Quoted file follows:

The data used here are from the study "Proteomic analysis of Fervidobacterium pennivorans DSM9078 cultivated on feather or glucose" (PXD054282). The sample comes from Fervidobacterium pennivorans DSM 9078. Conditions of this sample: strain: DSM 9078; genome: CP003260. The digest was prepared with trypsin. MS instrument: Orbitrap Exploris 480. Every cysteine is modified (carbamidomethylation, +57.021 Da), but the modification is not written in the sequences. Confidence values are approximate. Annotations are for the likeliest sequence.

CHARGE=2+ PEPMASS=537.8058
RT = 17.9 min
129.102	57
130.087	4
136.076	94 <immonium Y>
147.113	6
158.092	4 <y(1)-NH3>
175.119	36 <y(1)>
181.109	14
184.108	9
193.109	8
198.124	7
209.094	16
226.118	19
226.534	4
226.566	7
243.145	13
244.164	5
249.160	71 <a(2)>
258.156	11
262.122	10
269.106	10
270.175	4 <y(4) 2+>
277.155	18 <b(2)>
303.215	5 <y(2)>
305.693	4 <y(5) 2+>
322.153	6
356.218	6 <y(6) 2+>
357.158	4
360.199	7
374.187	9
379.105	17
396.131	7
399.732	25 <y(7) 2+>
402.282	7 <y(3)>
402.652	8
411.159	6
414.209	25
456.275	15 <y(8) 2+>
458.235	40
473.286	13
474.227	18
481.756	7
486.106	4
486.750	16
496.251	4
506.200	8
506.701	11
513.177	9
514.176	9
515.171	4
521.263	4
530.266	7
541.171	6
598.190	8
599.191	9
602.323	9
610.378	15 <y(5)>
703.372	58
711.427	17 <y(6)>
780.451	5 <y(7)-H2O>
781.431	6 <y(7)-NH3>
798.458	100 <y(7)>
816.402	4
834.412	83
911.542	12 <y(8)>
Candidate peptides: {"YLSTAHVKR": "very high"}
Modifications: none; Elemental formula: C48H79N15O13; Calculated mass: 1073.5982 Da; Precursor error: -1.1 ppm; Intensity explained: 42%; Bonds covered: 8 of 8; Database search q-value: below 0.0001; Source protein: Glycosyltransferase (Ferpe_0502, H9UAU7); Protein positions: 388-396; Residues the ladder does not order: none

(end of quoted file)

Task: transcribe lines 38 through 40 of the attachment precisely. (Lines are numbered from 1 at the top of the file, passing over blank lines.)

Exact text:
411.159	6
414.209	25
456.275	15 <y(8) 2+>